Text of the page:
'The Predator' Review
These days I rarely go into a big-budget, franchise film knowing next to nothing about what I'm about to see. However, I was able to avoid all the trailers and promotion for “The Predator” and went into this reboot cold. And I’ve never watched any of the old installments - from the ’87 original with ARNOLD (the year 1987 is referenced heavily in this one), to the Danny Glover sequel, “vs. Alien” battles and 2010’s “Predators” with Adrien Brody.
So, as I watched the opening scene - a spacecraft descending to Earth (you can practically see the strings attached to the ship), accompanied by an old-fashioned, over-the-top soundtrack, the first thing that came to mind was - “What in the world have I gotten myself into?”
“Iron Man 3” director Shane Black then introduces a number of characters. There’s Quinn McKenna (played by Boyd Holbrook). He's a military sniper who encounters the spaceship when it lands and witnesses the large alien onboard. Because of this the government sends him to the looney bin - or more specifically, the looney bus, where he meets other soldiers who may/may not be mentally stable, including Keegan-Michael Key’s Coyle. He's the jokester of the gang. Together they form their own version of "The A-Team" - and set-out to take down the aliens.
Olivia Munn is scientist Casey Brackett. She's brought-in to study the alien creature, but mostly to add a female element to this testosterone overloaded plot. “This is Us” Emmy-winner Sterling K. Brown plays the Mentos chewing Traeger, the boss of "Operation Predator", which has been underway since... 1987.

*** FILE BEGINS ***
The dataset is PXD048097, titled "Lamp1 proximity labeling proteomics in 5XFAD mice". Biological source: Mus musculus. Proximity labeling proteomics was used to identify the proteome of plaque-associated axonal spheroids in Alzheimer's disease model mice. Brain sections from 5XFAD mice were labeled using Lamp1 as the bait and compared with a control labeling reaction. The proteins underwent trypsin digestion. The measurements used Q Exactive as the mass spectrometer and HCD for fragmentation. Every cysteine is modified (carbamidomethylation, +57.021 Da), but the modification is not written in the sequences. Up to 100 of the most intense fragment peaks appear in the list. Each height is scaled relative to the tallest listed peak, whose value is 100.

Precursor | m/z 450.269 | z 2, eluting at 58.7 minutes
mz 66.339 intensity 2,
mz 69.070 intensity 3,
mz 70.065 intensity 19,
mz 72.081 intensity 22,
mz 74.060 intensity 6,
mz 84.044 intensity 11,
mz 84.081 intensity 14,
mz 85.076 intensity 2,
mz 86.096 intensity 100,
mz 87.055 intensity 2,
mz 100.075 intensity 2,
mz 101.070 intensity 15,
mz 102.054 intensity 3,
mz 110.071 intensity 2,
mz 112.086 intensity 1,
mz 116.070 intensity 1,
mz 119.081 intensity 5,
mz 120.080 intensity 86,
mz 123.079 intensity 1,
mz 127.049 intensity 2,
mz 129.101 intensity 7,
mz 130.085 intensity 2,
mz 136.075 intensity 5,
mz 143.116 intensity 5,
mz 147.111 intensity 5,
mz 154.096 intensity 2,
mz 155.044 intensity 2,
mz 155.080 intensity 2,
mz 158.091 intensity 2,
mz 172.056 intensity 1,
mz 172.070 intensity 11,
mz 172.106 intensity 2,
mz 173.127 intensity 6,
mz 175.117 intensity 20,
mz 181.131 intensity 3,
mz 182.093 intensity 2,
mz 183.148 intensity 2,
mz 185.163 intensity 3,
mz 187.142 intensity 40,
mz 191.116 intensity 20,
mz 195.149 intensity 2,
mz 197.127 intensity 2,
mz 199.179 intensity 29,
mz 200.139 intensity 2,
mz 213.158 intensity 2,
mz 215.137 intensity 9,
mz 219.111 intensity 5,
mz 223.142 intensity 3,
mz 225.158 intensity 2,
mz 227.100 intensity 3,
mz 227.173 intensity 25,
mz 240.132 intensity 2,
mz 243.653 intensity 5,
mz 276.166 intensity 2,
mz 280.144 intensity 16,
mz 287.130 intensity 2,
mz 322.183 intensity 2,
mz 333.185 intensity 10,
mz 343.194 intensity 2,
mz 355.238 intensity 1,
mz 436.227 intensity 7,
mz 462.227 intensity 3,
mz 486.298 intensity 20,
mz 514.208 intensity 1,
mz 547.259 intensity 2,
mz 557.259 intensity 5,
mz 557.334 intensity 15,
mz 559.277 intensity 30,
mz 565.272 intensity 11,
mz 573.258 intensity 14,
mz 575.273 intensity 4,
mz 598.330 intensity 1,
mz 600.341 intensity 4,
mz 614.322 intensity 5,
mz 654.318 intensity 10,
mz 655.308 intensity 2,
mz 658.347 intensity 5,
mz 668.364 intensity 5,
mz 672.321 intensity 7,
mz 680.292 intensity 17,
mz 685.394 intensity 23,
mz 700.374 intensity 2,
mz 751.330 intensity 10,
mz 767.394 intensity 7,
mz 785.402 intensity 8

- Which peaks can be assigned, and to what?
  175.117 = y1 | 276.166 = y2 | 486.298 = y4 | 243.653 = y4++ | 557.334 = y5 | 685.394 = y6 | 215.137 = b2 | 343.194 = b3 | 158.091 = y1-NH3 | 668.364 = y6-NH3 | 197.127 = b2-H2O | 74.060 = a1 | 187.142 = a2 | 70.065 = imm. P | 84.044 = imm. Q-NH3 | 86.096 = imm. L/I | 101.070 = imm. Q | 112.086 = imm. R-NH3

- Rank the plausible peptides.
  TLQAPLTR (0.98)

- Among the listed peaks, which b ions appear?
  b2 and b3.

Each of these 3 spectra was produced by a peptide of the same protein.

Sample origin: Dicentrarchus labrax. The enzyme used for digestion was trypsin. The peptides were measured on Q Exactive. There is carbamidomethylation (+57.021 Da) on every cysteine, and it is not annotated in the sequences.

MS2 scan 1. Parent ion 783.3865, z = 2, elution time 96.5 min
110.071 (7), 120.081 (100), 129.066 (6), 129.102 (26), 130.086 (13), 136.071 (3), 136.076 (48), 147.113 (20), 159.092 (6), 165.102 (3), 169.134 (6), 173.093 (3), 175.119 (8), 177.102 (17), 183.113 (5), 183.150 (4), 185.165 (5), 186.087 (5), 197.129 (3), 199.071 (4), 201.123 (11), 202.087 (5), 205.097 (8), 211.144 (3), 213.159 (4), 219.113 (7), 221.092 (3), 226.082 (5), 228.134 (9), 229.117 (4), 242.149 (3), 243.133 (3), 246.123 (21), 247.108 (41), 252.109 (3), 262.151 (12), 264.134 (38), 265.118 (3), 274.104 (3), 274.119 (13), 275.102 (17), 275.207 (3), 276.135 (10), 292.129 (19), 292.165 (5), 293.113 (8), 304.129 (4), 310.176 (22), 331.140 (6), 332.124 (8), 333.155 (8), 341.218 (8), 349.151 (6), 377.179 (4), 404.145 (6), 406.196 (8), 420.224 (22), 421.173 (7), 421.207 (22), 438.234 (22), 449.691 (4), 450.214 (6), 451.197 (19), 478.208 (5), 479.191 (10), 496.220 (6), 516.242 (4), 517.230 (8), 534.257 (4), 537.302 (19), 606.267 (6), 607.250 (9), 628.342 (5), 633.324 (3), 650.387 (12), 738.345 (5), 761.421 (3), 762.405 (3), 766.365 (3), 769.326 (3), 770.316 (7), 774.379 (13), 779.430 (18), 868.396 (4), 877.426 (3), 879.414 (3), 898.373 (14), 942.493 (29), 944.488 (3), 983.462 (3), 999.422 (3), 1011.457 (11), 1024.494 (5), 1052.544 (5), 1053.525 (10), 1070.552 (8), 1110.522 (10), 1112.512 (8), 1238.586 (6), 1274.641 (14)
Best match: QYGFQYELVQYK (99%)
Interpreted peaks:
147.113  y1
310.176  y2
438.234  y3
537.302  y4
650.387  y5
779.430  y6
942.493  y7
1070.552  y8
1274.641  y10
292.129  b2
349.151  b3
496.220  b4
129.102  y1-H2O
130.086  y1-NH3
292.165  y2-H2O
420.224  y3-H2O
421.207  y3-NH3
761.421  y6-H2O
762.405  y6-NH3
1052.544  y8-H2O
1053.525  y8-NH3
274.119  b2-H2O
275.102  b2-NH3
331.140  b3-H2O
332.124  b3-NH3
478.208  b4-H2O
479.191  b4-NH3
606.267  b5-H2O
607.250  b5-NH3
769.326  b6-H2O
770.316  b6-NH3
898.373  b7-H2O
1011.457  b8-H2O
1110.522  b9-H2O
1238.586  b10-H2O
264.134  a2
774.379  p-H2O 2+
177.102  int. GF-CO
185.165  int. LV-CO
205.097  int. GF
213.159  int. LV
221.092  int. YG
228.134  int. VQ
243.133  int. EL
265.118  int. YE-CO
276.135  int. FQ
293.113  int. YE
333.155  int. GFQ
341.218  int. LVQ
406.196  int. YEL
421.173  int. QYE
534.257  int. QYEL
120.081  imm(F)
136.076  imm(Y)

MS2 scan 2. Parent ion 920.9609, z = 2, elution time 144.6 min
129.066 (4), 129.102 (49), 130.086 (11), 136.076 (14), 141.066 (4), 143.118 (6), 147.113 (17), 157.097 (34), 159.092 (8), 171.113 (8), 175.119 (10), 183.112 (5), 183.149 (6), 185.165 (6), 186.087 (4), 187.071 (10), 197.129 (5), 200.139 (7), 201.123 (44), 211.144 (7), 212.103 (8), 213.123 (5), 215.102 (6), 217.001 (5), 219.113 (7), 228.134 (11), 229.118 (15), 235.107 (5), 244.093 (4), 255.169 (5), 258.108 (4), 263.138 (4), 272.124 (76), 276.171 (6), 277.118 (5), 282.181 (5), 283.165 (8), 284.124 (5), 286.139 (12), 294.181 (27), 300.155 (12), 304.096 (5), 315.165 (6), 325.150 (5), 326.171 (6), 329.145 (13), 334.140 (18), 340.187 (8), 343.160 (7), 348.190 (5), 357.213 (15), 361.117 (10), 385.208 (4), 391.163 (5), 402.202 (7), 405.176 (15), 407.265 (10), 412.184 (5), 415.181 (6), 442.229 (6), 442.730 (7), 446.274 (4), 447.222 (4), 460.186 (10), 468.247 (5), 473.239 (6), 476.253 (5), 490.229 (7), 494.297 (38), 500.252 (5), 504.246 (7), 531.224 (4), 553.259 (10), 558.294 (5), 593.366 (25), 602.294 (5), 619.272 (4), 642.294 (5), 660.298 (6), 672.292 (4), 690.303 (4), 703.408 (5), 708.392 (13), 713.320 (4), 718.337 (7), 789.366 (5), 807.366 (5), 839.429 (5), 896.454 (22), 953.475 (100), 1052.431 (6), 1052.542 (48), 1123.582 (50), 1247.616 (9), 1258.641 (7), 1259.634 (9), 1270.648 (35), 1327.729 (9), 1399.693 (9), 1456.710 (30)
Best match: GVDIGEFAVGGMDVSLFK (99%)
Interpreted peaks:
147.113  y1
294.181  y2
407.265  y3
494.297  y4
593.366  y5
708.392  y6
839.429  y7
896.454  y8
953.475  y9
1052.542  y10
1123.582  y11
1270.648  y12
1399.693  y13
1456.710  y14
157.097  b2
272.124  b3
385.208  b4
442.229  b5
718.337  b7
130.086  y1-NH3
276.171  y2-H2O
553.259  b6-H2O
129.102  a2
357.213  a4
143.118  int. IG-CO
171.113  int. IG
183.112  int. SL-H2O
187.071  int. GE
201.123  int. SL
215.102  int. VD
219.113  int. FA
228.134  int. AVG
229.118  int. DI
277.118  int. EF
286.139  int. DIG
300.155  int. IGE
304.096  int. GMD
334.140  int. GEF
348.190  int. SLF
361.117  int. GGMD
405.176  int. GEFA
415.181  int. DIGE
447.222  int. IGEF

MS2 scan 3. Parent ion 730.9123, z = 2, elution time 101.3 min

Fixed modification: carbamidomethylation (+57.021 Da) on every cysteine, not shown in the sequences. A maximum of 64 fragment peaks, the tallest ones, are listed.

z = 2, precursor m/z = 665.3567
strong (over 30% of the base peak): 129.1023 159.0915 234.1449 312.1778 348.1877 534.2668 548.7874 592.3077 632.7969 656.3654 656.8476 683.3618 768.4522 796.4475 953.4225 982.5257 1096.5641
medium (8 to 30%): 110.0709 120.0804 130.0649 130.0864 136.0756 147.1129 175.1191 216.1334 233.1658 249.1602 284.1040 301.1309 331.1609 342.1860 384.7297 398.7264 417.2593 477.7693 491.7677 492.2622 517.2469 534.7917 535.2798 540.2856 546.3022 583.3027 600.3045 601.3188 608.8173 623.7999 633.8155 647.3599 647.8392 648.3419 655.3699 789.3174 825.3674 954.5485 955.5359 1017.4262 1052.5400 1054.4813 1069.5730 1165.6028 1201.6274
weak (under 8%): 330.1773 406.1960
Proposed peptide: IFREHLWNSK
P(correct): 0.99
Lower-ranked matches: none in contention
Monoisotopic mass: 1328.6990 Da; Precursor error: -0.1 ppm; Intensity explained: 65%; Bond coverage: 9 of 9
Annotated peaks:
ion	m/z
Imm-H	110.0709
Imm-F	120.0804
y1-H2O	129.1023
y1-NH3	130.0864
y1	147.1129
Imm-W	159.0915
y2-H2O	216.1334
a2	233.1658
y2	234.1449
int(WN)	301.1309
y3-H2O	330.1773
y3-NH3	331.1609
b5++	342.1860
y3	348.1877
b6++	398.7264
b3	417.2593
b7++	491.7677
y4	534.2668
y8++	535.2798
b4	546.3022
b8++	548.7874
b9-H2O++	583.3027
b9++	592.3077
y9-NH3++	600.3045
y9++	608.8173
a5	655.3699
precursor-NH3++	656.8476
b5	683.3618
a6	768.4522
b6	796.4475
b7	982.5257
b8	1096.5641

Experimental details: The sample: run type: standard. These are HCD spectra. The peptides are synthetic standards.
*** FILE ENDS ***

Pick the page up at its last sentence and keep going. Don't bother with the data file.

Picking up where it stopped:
McKenna’s son Rory, who’s on the Autism spectrum, receives a package from his dad that will draw him into this battle. He's played by “Wonder”’s Jacob Tremblay.
“The Predator” is easily one of the oddest movies of the year, thanks to its hokey action, unimpressive visuals and the intentional attempts at humor - most of which fall flat. It’s also ultraviolet and packed R-rated dialogue. Even the 11-year old Tremblay drops an F-bomb. And that score, from composer Henry Jackman, who I interviewed last year, is a “Star Wars”/“Indiana Jones” take-off, on steroids.
The cast is somewhat likable. It’s just too bad “The Predator” script, co-written by Black, is way too standard. There are no surprises, including the predictable and rather lengthy cliffhanger sequence which sets-up a sequel.
I give “The Predator” credit for being true to itself. This is B-movie sci-fi corn. And on that level it's enjoyable. Just don't expect something (r)evolutionary.